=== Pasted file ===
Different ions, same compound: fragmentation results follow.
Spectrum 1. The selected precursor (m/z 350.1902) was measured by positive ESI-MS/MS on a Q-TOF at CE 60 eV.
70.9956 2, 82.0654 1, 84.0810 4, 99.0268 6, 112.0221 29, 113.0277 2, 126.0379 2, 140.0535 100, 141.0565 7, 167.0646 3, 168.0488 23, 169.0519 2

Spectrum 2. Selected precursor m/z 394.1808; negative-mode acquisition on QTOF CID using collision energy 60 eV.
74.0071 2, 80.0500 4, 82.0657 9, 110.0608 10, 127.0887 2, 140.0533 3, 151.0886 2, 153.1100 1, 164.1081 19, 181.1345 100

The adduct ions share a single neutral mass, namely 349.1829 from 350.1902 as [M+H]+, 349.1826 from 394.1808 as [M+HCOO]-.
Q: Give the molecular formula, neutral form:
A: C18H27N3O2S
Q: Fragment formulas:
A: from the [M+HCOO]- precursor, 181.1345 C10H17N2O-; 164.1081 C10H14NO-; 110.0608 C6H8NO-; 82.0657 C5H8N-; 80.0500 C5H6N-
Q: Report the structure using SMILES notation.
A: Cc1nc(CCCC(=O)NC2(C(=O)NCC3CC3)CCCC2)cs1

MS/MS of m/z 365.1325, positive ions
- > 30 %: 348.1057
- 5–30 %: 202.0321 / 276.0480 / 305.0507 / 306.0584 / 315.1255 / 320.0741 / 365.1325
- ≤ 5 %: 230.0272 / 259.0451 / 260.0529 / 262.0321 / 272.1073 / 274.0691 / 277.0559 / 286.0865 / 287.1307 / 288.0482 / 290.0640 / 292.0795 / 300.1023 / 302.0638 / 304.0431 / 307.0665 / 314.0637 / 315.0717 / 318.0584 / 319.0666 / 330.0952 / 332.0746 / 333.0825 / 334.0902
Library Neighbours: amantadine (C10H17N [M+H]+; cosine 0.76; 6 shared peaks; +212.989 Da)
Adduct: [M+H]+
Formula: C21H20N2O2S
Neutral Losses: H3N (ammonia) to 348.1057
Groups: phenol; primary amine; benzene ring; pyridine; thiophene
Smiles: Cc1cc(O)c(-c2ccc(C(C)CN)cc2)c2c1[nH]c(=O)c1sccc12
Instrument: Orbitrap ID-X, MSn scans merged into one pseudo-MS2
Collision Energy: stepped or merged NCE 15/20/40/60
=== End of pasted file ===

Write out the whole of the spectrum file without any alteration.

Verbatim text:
Different ions, same compound: fragmentation results follow.
Spectrum 1. The selected precursor (m/z 350.1902) was measured by positive ESI-MS/MS on a Q-TOF at CE 60 eV.
70.9956 2, 82.0654 1, 84.0810 4, 99.0268 6, 112.0221 29, 113.0277 2, 126.0379 2, 140.0535 100, 141.0565 7, 167.0646 3, 168.0488 23, 169.0519 2

Spectrum 2. Selected precursor m/z 394.1808; negative-mode acquisition on QTOF CID using collision energy 60 eV.
74.0071 2, 80.0500 4, 82.0657 9, 110.0608 10, 127.0887 2, 140.0533 3, 151.0886 2, 153.1100 1, 164.1081 19, 181.1345 100

The adduct ions share a single neutral mass, namely 349.1829 from 350.1902 as [M+H]+, 349.1826 from 394.1808 as [M+HCOO]-.
Q: Give the molecular formula, neutral form:
A: C18H27N3O2S
Q: Fragment formulas:
A: from the [M+HCOO]- precursor, 181.1345 C10H17N2O-; 164.1081 C10H14NO-; 110.0608 C6H8NO-; 82.0657 C5H8N-; 80.0500 C5H6N-
Q: Report the structure using SMILES notation.
A: Cc1nc(CCCC(=O)NC2(C(=O)NCC3CC3)CCCC2)cs1

MS/MS of m/z 365.1325, positive ions
- > 30 %: 348.1057
- 5–30 %: 202.0321 / 276.0480 / 305.0507 / 306.0584 / 315.1255 / 320.0741 / 365.1325
- ≤ 5 %: 230.0272 / 259.0451 / 260.0529 / 262.0321 / 272.1073 / 274.0691 / 277.0559 / 286.0865 / 287.1307 / 288.0482 / 290.0640 / 292.0795 / 300.1023 / 302.0638 / 304.0431 / 307.0665 / 314.0637 / 315.0717 / 318.0584 / 319.0666 / 330.0952 / 332.0746 / 333.0825 / 334.0902
Library Neighbours: amantadine (C10H17N [M+H]+; cosine 0.76; 6 shared peaks; +212.989 Da)
Adduct: [M+H]+
Formula: C21H20N2O2S
Neutral Losses: H3N (ammonia) to 348.1057
Groups: phenol; primary amine; benzene ring; pyridine; thiophene
Smiles: Cc1cc(O)c(-c2ccc(C(C)CN)cc2)c2c1[nH]c(=O)c1sccc12
Instrument: Orbitrap ID-X, MSn scans merged into one pseudo-MS2
Collision Energy: stepped or merged NCE 15/20/40/60